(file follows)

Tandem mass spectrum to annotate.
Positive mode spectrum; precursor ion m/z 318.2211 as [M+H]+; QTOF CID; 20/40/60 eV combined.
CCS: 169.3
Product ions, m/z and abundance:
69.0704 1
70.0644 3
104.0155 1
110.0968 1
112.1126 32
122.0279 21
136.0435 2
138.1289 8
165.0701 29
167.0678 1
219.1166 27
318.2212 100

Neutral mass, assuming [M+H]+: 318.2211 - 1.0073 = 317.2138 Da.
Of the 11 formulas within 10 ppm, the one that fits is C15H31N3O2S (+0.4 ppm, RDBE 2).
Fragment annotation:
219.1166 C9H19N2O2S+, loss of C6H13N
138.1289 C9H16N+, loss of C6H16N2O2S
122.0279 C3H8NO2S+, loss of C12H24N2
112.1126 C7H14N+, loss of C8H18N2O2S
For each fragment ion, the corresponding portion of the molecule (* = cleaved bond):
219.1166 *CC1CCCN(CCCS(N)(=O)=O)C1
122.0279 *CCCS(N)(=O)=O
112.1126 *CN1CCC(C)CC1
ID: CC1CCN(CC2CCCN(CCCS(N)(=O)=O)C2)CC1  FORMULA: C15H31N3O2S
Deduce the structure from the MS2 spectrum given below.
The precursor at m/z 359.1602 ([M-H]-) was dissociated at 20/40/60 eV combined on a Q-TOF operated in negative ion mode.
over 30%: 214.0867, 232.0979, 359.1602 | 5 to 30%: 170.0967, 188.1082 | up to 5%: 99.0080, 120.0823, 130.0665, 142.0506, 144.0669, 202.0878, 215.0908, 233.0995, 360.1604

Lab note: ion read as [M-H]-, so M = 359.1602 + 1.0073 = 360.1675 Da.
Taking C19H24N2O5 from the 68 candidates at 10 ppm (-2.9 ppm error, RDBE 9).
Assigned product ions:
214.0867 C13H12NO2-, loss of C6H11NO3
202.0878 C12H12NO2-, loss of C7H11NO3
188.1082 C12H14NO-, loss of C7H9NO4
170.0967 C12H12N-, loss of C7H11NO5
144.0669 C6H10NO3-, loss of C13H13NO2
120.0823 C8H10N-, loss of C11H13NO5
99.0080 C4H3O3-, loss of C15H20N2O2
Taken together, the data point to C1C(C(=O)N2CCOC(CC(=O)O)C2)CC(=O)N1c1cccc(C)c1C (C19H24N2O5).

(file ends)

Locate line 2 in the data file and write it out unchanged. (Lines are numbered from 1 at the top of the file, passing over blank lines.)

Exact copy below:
Positive mode spectrum; precursor ion m/z 318.2211 as [M+H]+; QTOF CID; 20/40/60 eV combined.